Climate change teach-in

Green pathways out of poverty was just one topic discussed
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news@sfbg.com

GREEN CITY For Van Jones, going green is not just about buying a Prius, putting a solar panel on a vacation home, or purchasing groceries at Whole Foods, which he calls Whole Paycheck. It's also about training former gangsters in green-collar jobs, equitably distributing toxic waste sites, and bringing organic produce into urban ghettos.

According to the Oakland activist, who cofounded the Ella Baker Center for Human Rights (see "Redefining Radicalism," 9/19/06), there is a serious social injustice on the horizon, and the fight against it may just be the next great political movement in the United States.

Speaking Jan. 30 at San Francisco State University's teach-in on climate change, Jones called on students to be the next great generation by recognizing that the environmental crisis presents the biggest opportunity for poor people and minorities since the New Deal. Today it seems such grandiose statements calling an entire generation to action tend to lack an inspired audience. However, no one could deny Jones was onto something big after the packed crowd in Jack Adams Hall erupted in an ovation after his challenge to students to make history by addressing poverty and the environment together.

Green pathways out of poverty was just one topic discussed during the SFSU segment of "Focus the Nation" — billed as the nation's largest-ever teach-in, with more than 1,500 schools and universities participating. The nationally coordinated event aimed to create one day of focused discussion on global warming solutions for the US. Throughout the day expert panels at SFSU discussed green efforts in their respective fields with an underlying message of public involvement.

Keynote speaker Michael Glantz of the National Center for Atmospheric Research jumped on the generational bandwagon, predicting the 21st century would be remembered as the climate century. However, Glantz stressed public pressure would be crucial, as lessons learned about the environment are generally not used during policy making. He cited detailed studies conducted in the early 1970s of melting arctic sea ice due to anthropogenic causes.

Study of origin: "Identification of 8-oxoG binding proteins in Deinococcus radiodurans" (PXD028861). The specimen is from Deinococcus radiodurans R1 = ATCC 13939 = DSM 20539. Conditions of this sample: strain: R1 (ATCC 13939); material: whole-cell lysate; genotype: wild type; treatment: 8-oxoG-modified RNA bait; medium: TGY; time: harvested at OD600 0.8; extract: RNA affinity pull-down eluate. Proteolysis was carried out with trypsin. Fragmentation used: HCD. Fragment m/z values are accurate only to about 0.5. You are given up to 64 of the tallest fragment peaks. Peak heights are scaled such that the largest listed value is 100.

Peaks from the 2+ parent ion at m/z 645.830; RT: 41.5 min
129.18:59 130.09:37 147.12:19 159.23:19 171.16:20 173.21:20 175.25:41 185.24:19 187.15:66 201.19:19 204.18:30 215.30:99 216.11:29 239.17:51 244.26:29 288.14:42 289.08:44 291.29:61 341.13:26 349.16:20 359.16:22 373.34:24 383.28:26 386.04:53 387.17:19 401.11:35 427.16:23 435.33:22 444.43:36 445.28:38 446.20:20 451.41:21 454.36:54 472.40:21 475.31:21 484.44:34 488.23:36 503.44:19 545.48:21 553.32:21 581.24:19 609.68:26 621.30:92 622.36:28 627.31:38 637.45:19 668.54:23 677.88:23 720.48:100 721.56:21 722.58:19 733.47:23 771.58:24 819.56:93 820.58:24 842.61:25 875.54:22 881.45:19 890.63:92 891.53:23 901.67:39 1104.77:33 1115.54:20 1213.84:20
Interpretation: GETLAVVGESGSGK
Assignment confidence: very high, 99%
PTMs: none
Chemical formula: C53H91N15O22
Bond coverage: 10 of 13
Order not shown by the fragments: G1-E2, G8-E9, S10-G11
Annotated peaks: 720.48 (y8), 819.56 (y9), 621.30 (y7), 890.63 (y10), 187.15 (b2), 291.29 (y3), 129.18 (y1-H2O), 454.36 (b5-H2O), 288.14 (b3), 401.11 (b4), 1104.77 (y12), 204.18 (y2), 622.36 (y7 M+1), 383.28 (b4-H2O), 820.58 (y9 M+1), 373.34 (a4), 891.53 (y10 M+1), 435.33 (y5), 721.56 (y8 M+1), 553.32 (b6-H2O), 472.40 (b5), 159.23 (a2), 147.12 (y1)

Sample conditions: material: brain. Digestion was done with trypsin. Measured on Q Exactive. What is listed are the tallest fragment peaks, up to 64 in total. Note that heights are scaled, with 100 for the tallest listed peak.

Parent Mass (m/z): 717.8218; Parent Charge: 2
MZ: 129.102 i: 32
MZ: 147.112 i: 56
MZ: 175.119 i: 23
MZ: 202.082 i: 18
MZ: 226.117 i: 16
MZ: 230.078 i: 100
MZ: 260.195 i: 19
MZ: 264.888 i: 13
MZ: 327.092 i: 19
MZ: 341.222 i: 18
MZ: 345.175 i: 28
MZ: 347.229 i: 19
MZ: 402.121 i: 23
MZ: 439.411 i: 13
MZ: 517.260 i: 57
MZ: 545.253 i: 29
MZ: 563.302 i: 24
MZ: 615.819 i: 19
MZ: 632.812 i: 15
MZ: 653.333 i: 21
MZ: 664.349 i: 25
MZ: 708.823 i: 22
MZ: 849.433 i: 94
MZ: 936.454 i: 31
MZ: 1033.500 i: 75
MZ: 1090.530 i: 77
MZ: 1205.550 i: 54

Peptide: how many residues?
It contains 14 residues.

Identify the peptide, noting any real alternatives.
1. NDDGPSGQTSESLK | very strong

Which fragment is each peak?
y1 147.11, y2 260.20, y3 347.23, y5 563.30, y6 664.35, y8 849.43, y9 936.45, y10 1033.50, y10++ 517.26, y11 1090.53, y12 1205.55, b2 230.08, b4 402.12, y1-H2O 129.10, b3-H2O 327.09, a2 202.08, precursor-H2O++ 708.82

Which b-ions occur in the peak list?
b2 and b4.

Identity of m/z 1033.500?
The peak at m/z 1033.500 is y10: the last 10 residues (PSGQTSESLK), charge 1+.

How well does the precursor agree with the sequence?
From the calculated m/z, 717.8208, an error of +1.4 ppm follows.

When asked how he would reply to arguments that humans aren't causing climate change, Glantz noted the success of the environmental movement in marginalizing these beliefs: "I don't think we need to spend time now dealing with the skeptics when Exxon and Shell are worried about global warming."

Faculty from the SFSU geography and geosciences departments presented new trends in climate change data and modeling, focusing on predictions for California. The panel reported the state's average temperature is on the rise. Even with the best estimates for halting global warming, the Sierra Mountains are expected to lose 40 percent of their snowpack over the next 100 years. Agricultural production and quality in the Central Valley are also expected to decline, as some plants will not get the chill period they need.

Geography professor Andrew Oliphant worked with students to create a carbon footprint calculator for attendees to use throughout the day. Oliphant said the calculator was tailor-made specifically for the event so attendees could analyze their daily habits.

Students were also present throughout the event to answer questions on an informative poster display. The posters depicted breakdowns of greenhouse gases, rising sea levels in the Bay Area, and the formation of acid rain.

Erin Rodgers, an environmental advocate with the California Union of Concerned Scientists, discussed green policies at the state level.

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